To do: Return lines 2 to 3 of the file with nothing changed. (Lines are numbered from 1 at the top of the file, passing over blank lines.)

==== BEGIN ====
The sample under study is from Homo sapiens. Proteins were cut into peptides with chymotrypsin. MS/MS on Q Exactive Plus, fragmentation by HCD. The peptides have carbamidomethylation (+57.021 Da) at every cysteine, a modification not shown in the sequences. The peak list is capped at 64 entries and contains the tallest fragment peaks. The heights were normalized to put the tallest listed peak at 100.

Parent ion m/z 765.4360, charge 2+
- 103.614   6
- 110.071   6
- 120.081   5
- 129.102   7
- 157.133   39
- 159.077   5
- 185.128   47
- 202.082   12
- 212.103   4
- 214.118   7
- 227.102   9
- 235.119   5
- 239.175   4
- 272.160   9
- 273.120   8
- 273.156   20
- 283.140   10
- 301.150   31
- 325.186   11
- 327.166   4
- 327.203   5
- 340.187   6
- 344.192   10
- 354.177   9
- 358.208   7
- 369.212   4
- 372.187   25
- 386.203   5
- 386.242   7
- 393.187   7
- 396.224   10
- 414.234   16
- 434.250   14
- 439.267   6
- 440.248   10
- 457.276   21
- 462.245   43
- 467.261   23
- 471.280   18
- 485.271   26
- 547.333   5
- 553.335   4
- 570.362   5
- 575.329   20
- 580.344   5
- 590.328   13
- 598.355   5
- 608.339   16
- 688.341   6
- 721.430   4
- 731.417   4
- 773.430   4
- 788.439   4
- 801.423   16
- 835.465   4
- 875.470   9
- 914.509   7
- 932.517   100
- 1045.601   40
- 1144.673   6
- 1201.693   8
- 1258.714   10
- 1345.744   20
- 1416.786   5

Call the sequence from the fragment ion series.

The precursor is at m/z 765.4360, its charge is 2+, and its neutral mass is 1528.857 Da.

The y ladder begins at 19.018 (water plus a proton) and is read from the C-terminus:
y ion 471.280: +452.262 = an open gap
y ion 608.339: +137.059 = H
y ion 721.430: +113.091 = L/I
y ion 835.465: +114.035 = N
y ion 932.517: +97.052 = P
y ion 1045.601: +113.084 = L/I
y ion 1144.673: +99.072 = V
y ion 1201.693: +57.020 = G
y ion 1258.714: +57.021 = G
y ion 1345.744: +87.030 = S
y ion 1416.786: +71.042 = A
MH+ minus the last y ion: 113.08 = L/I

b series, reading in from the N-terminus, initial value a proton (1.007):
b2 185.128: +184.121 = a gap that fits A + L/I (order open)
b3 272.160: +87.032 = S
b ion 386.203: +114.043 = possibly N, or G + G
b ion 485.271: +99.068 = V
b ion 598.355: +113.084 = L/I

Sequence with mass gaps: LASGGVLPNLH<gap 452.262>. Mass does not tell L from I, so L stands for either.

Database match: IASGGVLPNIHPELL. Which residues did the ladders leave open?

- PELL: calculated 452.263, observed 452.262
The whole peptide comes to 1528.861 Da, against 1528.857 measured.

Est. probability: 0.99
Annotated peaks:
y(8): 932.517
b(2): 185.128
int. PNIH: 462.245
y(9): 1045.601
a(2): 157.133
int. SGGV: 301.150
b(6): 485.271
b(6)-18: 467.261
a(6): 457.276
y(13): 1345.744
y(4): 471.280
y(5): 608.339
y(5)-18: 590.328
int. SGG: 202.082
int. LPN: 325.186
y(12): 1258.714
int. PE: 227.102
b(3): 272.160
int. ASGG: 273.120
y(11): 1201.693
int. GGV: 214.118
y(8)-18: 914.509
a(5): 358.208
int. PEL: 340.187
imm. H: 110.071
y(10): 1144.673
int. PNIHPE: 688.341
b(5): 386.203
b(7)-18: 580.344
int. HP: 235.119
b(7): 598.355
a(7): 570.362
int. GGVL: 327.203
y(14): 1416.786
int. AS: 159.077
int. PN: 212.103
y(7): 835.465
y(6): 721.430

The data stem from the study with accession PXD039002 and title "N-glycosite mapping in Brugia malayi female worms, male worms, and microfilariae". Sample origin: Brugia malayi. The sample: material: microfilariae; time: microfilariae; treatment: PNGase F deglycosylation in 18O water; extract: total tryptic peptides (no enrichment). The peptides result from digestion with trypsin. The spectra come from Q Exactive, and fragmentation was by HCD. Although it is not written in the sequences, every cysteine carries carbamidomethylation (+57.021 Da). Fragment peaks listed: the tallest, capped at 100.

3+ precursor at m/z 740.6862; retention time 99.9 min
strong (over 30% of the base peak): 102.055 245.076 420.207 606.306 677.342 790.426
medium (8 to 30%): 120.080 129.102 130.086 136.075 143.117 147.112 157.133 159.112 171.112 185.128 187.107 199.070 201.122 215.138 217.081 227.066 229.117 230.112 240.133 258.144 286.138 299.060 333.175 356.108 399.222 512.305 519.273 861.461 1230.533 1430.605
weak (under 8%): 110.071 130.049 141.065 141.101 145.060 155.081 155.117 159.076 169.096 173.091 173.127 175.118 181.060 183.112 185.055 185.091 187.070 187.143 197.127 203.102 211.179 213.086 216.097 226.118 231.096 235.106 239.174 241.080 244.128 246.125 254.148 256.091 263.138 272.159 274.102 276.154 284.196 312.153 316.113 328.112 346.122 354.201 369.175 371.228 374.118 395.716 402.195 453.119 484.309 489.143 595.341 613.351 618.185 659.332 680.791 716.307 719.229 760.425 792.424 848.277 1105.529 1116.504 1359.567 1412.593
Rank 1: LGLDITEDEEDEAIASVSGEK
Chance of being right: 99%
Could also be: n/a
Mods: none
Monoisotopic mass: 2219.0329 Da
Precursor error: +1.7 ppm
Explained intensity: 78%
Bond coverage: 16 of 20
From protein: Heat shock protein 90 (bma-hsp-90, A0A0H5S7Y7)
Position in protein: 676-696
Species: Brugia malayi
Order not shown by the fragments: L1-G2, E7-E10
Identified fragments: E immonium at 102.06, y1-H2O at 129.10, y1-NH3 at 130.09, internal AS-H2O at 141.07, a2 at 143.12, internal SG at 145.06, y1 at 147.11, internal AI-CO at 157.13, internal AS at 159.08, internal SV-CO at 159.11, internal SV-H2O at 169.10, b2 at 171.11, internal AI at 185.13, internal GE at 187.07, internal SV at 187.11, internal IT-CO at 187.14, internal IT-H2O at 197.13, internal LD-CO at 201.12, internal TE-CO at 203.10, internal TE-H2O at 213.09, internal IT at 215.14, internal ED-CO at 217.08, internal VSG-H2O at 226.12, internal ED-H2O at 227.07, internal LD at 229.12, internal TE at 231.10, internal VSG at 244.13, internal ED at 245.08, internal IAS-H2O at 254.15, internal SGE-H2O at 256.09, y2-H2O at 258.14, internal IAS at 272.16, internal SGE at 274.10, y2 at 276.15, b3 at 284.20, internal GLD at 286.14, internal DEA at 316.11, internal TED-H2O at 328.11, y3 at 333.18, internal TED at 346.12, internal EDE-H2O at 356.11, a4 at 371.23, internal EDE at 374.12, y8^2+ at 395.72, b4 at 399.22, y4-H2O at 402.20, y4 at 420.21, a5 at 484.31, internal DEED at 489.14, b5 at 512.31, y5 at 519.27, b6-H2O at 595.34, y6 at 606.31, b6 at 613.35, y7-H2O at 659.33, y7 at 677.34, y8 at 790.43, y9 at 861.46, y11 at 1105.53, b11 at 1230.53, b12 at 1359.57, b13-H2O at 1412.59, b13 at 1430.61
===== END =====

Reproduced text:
Parent ion m/z 765.4360, charge 2+
- 103.614   6